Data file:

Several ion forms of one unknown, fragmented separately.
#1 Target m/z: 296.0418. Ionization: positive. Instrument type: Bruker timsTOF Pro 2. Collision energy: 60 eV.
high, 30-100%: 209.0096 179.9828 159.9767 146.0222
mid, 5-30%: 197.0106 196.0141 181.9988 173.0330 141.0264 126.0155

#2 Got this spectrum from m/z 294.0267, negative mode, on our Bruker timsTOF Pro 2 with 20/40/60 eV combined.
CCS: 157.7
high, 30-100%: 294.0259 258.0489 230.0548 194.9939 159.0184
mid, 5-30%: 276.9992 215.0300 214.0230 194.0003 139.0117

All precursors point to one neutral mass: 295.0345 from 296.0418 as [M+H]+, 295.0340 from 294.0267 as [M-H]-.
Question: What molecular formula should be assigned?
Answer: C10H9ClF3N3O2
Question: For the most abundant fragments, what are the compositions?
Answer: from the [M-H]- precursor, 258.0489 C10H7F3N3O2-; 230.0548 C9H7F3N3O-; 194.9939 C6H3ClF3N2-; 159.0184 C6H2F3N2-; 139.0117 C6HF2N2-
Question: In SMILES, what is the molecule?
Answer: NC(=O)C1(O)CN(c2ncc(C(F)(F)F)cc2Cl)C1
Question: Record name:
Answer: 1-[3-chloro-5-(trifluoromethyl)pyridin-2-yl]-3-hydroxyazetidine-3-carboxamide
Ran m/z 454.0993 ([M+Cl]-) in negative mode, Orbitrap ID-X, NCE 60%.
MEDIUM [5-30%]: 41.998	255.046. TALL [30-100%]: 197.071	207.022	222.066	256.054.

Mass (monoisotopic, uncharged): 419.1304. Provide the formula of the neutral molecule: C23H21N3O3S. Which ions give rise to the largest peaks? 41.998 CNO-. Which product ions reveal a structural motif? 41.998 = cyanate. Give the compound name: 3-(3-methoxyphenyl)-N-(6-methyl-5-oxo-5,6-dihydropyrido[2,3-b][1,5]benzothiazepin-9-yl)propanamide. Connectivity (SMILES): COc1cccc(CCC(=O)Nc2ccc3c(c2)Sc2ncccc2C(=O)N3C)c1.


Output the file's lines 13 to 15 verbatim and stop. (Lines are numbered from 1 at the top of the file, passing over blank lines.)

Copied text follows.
Answer: from the [M-H]- precursor, 258.0489 C10H7F3N3O2-; 230.0548 C9H7F3N3O-; 194.9939 C6H3ClF3N2-; 159.0184 C6H2F3N2-; 139.0117 C6HF2N2-
Question: In SMILES, what is the molecule?
Answer: NC(=O)C1(O)CN(c2ncc(C(F)(F)F)cc2Cl)C1